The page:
Report from Aquaculture Europe

Claudia Tschesche is a second year PhD student at the Institute of Aquaculture at the University of Stirling and the recipient of a SAIC travel grant. She attended the 2019 Aquaculture Europe Conference (AE19) which took place in Berlin on 7 -10 October. Here is her report:

At the AE19 conference, I gave a talk and presented a poster on my research on the molecular mechanisms underlying deltamethrin (AMX®) resistance in parasitic salmon lice.

The worldwide estimated cost of sea lice to the salmon farming industry in 2018 was approximately £700 million. Whilst non-medicinal treatments are increasingly employed, the combat against sea lice still relies on veterinary drugs such as deltamethrin. However, the use of deltamethrin is threatened by the development of resistance and its molecular mechanisms in sea lice are still largely unknown. I am investigating the molecular mechanisms of deltamethrin resistance in order to develop reliable tests for the detection of resistance in salmon louse pest management.

My major motivation for attending AE19 was that it is a huge cross-thematic conference; attended by over 2,700 people from 85 countries. Under the slogan “Our future growing from water” the conference covered topics like health, nutrition, welfare, breeding and genetics, and rearing technologies of fish, crustaceans, molluscs, and algae in more than 15 sessions per day. The conference also addressed the challenges of climate change, the management of ecosystems and the environmental impact of aquaculture. I attended many presentations on a variety of topics and therefore managed to learn about new technologies and methods of analyses used across many different disciplines.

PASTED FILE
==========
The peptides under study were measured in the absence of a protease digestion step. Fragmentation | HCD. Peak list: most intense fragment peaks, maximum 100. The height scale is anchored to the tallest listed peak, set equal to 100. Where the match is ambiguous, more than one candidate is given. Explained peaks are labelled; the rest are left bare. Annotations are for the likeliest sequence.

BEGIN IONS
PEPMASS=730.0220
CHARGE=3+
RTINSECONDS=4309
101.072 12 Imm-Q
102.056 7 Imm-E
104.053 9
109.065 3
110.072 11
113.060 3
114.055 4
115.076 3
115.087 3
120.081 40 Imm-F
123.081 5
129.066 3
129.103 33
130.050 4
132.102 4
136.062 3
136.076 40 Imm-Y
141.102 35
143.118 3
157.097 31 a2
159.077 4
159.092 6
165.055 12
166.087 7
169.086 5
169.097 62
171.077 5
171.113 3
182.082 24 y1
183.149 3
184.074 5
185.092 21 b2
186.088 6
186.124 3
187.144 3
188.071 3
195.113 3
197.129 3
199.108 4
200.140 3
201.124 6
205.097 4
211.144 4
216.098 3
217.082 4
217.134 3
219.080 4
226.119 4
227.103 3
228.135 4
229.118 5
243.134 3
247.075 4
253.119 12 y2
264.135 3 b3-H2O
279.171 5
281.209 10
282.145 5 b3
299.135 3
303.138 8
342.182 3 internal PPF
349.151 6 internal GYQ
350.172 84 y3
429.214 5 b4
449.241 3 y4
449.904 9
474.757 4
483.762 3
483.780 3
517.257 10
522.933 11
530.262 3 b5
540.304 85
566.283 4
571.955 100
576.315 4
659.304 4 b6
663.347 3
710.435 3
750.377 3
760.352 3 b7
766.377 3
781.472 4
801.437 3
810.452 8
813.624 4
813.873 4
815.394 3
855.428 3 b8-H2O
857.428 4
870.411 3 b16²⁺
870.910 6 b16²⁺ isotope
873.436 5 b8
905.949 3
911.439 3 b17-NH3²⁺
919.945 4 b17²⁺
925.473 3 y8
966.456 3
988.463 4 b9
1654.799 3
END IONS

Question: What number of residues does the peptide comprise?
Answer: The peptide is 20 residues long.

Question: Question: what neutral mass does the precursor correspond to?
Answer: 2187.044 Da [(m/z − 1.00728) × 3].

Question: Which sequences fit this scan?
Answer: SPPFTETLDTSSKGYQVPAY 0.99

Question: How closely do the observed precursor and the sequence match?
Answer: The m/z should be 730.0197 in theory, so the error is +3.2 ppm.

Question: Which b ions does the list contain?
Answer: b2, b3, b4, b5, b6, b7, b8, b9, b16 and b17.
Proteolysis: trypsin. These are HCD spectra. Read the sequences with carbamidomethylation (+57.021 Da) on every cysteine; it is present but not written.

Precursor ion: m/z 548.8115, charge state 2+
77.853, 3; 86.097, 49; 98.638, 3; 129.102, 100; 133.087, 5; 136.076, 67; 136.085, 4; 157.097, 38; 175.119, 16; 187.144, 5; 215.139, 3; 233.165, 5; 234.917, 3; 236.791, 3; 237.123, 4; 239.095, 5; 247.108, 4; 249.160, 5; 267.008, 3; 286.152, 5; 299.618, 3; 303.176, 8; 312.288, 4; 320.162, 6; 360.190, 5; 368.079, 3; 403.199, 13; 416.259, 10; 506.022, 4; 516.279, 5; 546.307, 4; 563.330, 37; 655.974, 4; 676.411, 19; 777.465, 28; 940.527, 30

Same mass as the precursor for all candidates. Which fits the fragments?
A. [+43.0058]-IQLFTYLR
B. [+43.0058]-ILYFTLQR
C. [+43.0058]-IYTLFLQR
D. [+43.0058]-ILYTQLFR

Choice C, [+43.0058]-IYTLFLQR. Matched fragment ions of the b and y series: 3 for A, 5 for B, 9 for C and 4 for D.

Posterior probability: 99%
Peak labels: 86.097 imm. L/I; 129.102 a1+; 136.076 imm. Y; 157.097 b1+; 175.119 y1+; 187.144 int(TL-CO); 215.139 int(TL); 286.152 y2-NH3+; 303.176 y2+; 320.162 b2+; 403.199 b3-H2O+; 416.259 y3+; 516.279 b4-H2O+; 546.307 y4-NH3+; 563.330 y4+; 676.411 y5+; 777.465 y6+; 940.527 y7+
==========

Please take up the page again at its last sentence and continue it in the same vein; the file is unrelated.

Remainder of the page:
I particularly enjoyed the close link between research and industry at this conference. This year, AE19 featured a trade show with 150 stands, where international companies presented their latest products and services.

The standout sessions and panel discussions included the EU EATIP day and the Innovation Forum, which focused on innovation and technologies in aquaculture. It was a great opportunity for me to learn about EU-funded projects, the visions of start-ups, and sustainable mariculture at lower trophic level.

AE19 was the first large international conference where I gave a talk on my latest research results. This experience has boosted my confidence in my presentation and networking skills, and increased the interest of other researchers in my research project. It was also very beneficial to receive constructive feedback on my work from the research community.

I was especially interested in presenting my work at this conference because as a German, my country hosted this event. The German aquaculture sector is diverse, but still small by international comparison. The AE19 German Industry Forum provided a great occasion to gain insights into current aquaculture research projects in Germany and I hope that some of the connections I made will result in new opportunities after completing my PhD.

Overall, I had a great time at AE19 in Berlin and enjoyed sharing the German culture and traditions with my international colleagues. I gained a lot of knowledge and hope that some of the connections I made will result in new opportunities in future.

Find out more about PhD travel grants